This sheet is about exposure to loxapine in pregnancy and while breastfeeding. This information should not take the place of medical care and advice from your healthcare provider.
What is loxapine?
Loxapine is a medication used to treat mental health conditions including schizophrenia and bipolar disorder. It can be taken by mouth, inhaled, or given as an injection. Brand names for loxapine include Loxitaneâ and Adasuveâ.
I take loxapine. Can it make it harder for me to get pregnant?
Loxapine may increase the blood levels of a hormone called prolactin. Levels of prolactin that are higher than usual can cause irregular periods in some people, which might make it harder to get pregnant. Talk to your healthcare provider if you are having trouble getting pregnant.
I just found out I am pregnant. Should I stop taking loxapine?
Talk with your healthcare providers before making any changes to how you take your medication. The benefits of being treated need to be weighed against the lack of data on the use of loxapine in pregnancy and the risks of untreated illness. Untreated and undertreated mental health conditions such as bipolar disorder or schizophrenia may increase the chance for pregnancy complications. If possible, people should discuss their medications with their healthcare providers before becoming pregnant.
Does taking loxapine increase the chance for miscarriage?
Miscarriage can occur in any pregnancy. Studies in humans have not been done to see if loxapine increases the chance for miscarriage.
Does taking loxapine increase the chance of birth defects?
Every pregnancy starts out with a 3-5% chance of having a birth defect. This is called the background risk. Studies in humans have not been done to see if loxapine increases the chance for birth defects above the background risk.
Could taking loxapine cause other pregnancy complications?
It is not known if loxapine can cause other pregnancy complications.
I need to take loxapine throughout my entire pregnancy. Will it cause symptoms in my baby after birth?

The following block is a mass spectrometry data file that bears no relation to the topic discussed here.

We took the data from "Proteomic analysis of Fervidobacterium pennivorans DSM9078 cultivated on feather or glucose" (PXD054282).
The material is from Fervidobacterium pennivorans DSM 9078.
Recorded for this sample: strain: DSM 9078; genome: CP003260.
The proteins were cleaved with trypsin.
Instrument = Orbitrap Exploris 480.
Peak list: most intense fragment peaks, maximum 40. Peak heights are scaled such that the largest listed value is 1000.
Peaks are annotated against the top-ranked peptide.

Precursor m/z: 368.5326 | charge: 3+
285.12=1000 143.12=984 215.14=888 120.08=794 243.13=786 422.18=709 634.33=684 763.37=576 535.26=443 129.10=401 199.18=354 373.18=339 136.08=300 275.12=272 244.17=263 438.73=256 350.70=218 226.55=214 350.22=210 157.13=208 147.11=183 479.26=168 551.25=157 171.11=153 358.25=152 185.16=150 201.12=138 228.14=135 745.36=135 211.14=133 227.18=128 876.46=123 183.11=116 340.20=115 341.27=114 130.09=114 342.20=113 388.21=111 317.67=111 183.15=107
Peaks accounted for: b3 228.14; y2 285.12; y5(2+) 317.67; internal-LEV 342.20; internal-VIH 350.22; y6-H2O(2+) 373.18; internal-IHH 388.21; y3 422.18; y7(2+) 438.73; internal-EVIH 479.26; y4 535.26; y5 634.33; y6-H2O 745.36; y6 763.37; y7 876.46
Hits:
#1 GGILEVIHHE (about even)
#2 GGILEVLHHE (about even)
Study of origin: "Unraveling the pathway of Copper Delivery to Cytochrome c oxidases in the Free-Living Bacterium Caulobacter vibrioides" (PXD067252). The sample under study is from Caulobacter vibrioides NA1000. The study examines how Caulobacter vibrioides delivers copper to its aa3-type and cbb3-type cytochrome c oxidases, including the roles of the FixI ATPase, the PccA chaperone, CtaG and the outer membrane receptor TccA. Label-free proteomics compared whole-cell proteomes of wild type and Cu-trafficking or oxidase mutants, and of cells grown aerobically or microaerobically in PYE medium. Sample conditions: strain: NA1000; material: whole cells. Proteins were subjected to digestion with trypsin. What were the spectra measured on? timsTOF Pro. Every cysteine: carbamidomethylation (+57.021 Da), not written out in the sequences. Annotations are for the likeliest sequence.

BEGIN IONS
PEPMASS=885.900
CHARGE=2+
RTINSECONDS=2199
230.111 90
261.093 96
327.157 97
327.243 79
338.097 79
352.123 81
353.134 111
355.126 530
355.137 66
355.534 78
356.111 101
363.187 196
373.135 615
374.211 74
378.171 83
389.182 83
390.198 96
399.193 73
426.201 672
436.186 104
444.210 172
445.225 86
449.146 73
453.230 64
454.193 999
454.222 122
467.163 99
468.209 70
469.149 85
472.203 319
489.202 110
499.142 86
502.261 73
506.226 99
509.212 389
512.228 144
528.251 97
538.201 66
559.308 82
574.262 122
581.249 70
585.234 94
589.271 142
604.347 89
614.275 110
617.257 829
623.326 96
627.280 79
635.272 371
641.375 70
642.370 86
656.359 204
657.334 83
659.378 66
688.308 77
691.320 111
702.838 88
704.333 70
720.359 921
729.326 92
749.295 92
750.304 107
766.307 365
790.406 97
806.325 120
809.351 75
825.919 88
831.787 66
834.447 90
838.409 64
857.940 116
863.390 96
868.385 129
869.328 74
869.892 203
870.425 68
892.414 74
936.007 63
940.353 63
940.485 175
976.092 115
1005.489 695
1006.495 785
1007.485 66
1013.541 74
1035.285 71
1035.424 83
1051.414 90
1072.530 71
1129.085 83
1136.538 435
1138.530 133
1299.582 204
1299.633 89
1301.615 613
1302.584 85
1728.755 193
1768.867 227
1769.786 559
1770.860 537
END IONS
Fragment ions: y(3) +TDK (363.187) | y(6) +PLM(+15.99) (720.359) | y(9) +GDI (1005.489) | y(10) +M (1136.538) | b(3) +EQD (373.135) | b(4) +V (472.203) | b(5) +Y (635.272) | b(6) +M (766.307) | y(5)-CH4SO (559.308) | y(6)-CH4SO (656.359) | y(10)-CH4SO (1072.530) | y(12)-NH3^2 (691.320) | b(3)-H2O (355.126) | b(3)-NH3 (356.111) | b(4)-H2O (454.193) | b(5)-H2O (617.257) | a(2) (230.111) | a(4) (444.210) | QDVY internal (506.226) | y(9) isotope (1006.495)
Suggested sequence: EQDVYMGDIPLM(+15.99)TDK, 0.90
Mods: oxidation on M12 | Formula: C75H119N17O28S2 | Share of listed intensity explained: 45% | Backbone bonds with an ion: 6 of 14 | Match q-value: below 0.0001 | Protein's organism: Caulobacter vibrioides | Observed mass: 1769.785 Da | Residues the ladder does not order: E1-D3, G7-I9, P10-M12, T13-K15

Some medications taken during pregnancy can cause symptoms in a newborn after delivery. These symptoms are sometimes referred to as “withdrawal”. It is unknown if taking loxapine will increase the chance of withdrawal symptoms in a newborn. Babies exposed to medications such as loxapine during late pregnancy may be monitored too much or too little muscle tone (stiff or floppy), sleepiness, agitation, problems with breathing and feeding, or unusual muscle movements (tremors). Not every newborn will have these symptoms. If they do, the symptoms usually go away in a few days.
Does taking loxapine in pregnancy cause long-term problems in behavior or learning for a child?
Studies in humans have not been done to see if loxapine can cause behavior or learning issues.
Can I breastfeed while taking loxapine?
Loxapine has been found to be passed into the milk of animals, but it is unknown if loxapine enters the breast milk of humans. There are no published studies looking at the possible risks of taking loxapine while breastfeeding. Because loxapine is a strong tranquilizer, children exposed to loxapine through breastmilk can be watched for sedation.
For many exposures, side effects in children who are breastfeeding are uncommon. When making choices about medication and breastfeeding, it’s important to consider the benefits of breastfeeding (for the person who is breastfeeding and the child) and possible negative effects (from the medication or the condition being treated). Be sure to talk to your healthcare provider about all of your breastfeeding questions.
I loxapine. Can it make it harder for me to get my partner pregnant or increase the chance of birth defects?
There are no published studies looking at possible risks to a pregnancy when sperm is exposed to loxapine. However, some males using loxapine may have levels of the hormone prolactin that are higher than usual, which might cause problems with fertility. In general, exposures that males have are unlikely to increase the risks to a pregnancy. For more information, please see the MotherToBaby fact sheet Paternal Exposures at https://mothertobaby.org/fact-sheets/paternal-exposures-pregnancy/.
National Pregnancy Registry for Psychiatric Medications: There is a pregnancy registry for people who take psychiatric medications, such as loxapine, during pregnancy. For more information you can look at their website: https://womensmentalhealth.org/research/pregnancyregistry/.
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OTIS/MotherToBaby recognizes that not all people identify as “men” or “women.” When using the term “mother,” we mean the source of the egg and/or uterus and by “father,” we mean the source of the sperm, regardless of the person’s gender identity.